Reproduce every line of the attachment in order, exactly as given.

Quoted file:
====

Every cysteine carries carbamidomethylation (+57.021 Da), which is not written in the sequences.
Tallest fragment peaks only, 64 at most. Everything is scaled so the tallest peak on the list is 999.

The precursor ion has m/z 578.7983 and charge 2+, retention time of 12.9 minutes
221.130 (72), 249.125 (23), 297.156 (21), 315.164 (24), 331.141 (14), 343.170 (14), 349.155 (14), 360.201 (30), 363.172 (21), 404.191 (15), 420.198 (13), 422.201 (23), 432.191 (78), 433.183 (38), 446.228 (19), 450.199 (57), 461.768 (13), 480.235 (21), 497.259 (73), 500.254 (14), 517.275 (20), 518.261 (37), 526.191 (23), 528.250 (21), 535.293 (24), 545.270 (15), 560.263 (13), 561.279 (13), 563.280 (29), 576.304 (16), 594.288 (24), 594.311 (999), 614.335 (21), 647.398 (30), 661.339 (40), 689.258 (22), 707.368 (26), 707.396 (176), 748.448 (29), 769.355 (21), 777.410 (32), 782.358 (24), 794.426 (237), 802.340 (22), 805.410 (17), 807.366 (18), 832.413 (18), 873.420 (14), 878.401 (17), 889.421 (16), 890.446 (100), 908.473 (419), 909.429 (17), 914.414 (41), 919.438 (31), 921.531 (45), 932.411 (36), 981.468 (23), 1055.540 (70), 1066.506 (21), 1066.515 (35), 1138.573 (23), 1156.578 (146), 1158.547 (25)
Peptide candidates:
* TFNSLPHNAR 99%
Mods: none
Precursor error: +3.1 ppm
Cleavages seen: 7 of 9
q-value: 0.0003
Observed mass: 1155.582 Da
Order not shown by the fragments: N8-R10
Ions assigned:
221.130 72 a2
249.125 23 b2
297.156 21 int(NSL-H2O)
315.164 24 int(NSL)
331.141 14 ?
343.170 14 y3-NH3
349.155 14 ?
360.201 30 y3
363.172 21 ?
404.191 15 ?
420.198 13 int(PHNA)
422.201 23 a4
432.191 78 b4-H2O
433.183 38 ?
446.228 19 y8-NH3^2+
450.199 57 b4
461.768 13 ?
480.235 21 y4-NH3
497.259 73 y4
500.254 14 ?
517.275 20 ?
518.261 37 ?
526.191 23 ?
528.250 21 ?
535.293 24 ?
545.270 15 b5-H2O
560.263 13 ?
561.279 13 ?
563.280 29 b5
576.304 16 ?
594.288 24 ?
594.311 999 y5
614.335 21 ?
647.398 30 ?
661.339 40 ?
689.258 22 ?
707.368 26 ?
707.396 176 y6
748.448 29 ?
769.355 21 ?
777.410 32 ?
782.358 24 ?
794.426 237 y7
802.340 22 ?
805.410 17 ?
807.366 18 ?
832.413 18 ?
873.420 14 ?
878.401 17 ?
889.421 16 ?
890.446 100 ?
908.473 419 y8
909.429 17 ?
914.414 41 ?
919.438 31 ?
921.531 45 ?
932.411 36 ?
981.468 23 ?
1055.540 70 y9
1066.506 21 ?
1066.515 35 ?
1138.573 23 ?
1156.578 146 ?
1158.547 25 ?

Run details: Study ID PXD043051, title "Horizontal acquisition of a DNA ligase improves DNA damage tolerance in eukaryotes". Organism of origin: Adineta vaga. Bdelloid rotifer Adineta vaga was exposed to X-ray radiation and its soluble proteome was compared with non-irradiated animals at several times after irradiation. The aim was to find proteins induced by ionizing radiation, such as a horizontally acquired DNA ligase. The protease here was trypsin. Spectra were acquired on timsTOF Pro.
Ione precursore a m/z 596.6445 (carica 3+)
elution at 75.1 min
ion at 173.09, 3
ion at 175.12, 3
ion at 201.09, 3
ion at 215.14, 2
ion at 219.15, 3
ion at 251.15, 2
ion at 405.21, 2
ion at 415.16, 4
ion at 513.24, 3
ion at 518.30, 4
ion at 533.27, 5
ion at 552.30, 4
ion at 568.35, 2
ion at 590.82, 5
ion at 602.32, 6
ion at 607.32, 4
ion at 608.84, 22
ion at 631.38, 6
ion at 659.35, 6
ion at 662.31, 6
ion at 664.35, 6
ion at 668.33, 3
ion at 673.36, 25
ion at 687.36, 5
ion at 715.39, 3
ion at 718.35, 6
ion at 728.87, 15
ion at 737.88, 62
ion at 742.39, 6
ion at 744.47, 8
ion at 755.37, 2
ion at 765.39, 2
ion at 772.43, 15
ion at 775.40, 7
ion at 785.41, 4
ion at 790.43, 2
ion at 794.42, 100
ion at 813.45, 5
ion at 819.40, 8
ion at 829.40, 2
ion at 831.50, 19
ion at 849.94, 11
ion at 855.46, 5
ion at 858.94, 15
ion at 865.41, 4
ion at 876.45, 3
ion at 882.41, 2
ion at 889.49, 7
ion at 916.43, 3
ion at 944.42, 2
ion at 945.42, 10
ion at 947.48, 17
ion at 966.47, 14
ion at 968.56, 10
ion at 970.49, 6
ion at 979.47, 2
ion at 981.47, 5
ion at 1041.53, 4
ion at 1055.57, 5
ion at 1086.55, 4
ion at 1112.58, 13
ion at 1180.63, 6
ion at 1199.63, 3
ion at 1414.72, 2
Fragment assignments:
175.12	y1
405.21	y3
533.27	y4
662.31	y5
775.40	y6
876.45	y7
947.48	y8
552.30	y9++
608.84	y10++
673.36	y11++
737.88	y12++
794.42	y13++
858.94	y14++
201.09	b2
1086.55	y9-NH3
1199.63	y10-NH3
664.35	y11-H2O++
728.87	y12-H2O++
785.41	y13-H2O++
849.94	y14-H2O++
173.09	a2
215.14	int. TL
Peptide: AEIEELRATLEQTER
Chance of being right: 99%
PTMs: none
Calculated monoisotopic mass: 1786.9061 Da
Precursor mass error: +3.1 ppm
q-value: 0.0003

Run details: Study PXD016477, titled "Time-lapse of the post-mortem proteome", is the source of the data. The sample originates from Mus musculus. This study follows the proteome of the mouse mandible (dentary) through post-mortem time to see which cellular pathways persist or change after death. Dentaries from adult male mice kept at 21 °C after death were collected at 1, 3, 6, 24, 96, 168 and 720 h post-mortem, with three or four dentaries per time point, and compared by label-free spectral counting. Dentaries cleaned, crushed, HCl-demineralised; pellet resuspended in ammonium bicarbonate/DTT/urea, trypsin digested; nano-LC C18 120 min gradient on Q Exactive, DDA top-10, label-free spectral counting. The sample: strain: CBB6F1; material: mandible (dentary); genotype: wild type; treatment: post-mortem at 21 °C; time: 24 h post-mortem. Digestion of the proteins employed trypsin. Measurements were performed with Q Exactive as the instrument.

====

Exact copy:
Every cysteine carries carbamidomethylation (+57.021 Da), which is not written in the sequences.
Tallest fragment peaks only, 64 at most. Everything is scaled so the tallest peak on the list is 999.

The precursor ion has m/z 578.7983 and charge 2+, retention time of 12.9 minutes
221.130 (72), 249.125 (23), 297.156 (21), 315.164 (24), 331.141 (14), 343.170 (14), 349.155 (14), 360.201 (30), 363.172 (21), 404.191 (15), 420.198 (13), 422.201 (23), 432.191 (78), 433.183 (38), 446.228 (19), 450.199 (57), 461.768 (13), 480.235 (21), 497.259 (73), 500.254 (14), 517.275 (20), 518.261 (37), 526.191 (23), 528.250 (21), 535.293 (24), 545.270 (15), 560.263 (13), 561.279 (13), 563.280 (29), 576.304 (16), 594.288 (24), 594.311 (999), 614.335 (21), 647.398 (30), 661.339 (40), 689.258 (22), 707.368 (26), 707.396 (176), 748.448 (29), 769.355 (21), 777.410 (32), 782.358 (24), 794.426 (237), 802.340 (22), 805.410 (17), 807.366 (18), 832.413 (18), 873.420 (14), 878.401 (17), 889.421 (16), 890.446 (100), 908.473 (419), 909.429 (17), 914.414 (41), 919.438 (31), 921.531 (45), 932.411 (36), 981.468 (23), 1055.540 (70), 1066.506 (21), 1066.515 (35), 1138.573 (23), 1156.578 (146), 1158.547 (25)
Peptide candidates:
* TFNSLPHNAR 99%
Mods: none
Precursor error: +3.1 ppm
Cleavages seen: 7 of 9
q-value: 0.0003
Observed mass: 1155.582 Da
Order not shown by the fragments: N8-R10
Ions assigned:
221.130 72 a2
249.125 23 b2
297.156 21 int(NSL-H2O)
315.164 24 int(NSL)
331.141 14 ?
343.170 14 y3-NH3
349.155 14 ?
360.201 30 y3
363.172 21 ?
404.191 15 ?
420.198 13 int(PHNA)
422.201 23 a4
432.191 78 b4-H2O
433.183 38 ?
446.228 19 y8-NH3^2+
450.199 57 b4
461.768 13 ?
480.235 21 y4-NH3
497.259 73 y4
500.254 14 ?
517.275 20 ?
518.261 37 ?
526.191 23 ?
528.250 21 ?
535.293 24 ?
545.270 15 b5-H2O
560.263 13 ?
561.279 13 ?
563.280 29 b5
576.304 16 ?
594.288 24 ?
594.311 999 y5
614.335 21 ?
647.398 30 ?
661.339 40 ?
689.258 22 ?
707.368 26 ?
707.396 176 y6
748.448 29 ?
769.355 21 ?
777.410 32 ?
782.358 24 ?
794.426 237 y7
802.340 22 ?
805.410 17 ?
807.366 18 ?
832.413 18 ?
873.420 14 ?
878.401 17 ?
889.421 16 ?
890.446 100 ?
908.473 419 y8
909.429 17 ?
914.414 41 ?
919.438 31 ?
921.531 45 ?
932.411 36 ?
981.468 23 ?
1055.540 70 y9
1066.506 21 ?
1066.515 35 ?
1138.573 23 ?
1156.578 146 ?
1158.547 25 ?

Run details: Study ID PXD043051, title "Horizontal acquisition of a DNA ligase improves DNA damage tolerance in eukaryotes". Organism of origin: Adineta vaga. Bdelloid rotifer Adineta vaga was exposed to X-ray radiation and its soluble proteome was compared with non-irradiated animals at several times after irradiation. The aim was to find proteins induced by ionizing radiation, such as a horizontally acquired DNA ligase. The protease here was trypsin. Spectra were acquired on timsTOF Pro.
Ione precursore a m/z 596.6445 (carica 3+)
elution at 75.1 min
ion at 173.09, 3
ion at 175.12, 3
ion at 201.09, 3
ion at 215.14, 2
ion at 219.15, 3
ion at 251.15, 2
ion at 405.21, 2
ion at 415.16, 4
ion at 513.24, 3
ion at 518.30, 4
ion at 533.27, 5
ion at 552.30, 4
ion at 568.35, 2
ion at 590.82, 5
ion at 602.32, 6
ion at 607.32, 4
ion at 608.84, 22
ion at 631.38, 6
ion at 659.35, 6
ion at 662.31, 6
ion at 664.35, 6
ion at 668.33, 3
ion at 673.36, 25
ion at 687.36, 5
ion at 715.39, 3
ion at 718.35, 6
ion at 728.87, 15
ion at 737.88, 62
ion at 742.39, 6
ion at 744.47, 8
ion at 755.37, 2
ion at 765.39, 2
ion at 772.43, 15
ion at 775.40, 7
ion at 785.41, 4
ion at 790.43, 2
ion at 794.42, 100
ion at 813.45, 5
ion at 819.40, 8
ion at 829.40, 2
ion at 831.50, 19
ion at 849.94, 11
ion at 855.46, 5
ion at 858.94, 15
ion at 865.41, 4
ion at 876.45, 3
ion at 882.41, 2
ion at 889.49, 7
ion at 916.43, 3
ion at 944.42, 2
ion at 945.42, 10
ion at 947.48, 17
ion at 966.47, 14
ion at 968.56, 10
ion at 970.49, 6
ion at 979.47, 2
ion at 981.47, 5
ion at 1041.53, 4
ion at 1055.57, 5
ion at 1086.55, 4
ion at 1112.58, 13
ion at 1180.63, 6
ion at 1199.63, 3
ion at 1414.72, 2
Fragment assignments:
175.12	y1
405.21	y3
533.27	y4
662.31	y5
775.40	y6
876.45	y7
947.48	y8
552.30	y9++
608.84	y10++
673.36	y11++
737.88	y12++
794.42	y13++
858.94	y14++
201.09	b2
1086.55	y9-NH3
1199.63	y10-NH3
664.35	y11-H2O++
728.87	y12-H2O++
785.41	y13-H2O++
849.94	y14-H2O++
173.09	a2
215.14	int. TL
Peptide: AEIEELRATLEQTER
Chance of being right: 99%
PTMs: none
Calculated monoisotopic mass: 1786.9061 Da
Precursor mass error: +3.1 ppm
q-value: 0.0003

Run details: Study PXD016477, titled "Time-lapse of the post-mortem proteome", is the source of the data. The sample originates from Mus musculus. This study follows the proteome of the mouse mandible (dentary) through post-mortem time to see which cellular pathways persist or change after death. Dentaries from adult male mice kept at 21 °C after death were collected at 1, 3, 6, 24, 96, 168 and 720 h post-mortem, with three or four dentaries per time point, and compared by label-free spectral counting. Dentaries cleaned, crushed, HCl-demineralised; pellet resuspended in ammonium bicarbonate/DTT/urea, trypsin digested; nano-LC C18 120 min gradient on Q Exactive, DDA top-10, label-free spectral counting. The sample: strain: CBB6F1; material: mandible (dentary); genotype: wild type; treatment: post-mortem at 21 °C; time: 24 h post-mortem. Digestion of the proteins employed trypsin. Measurements were performed with Q Exactive as the instrument.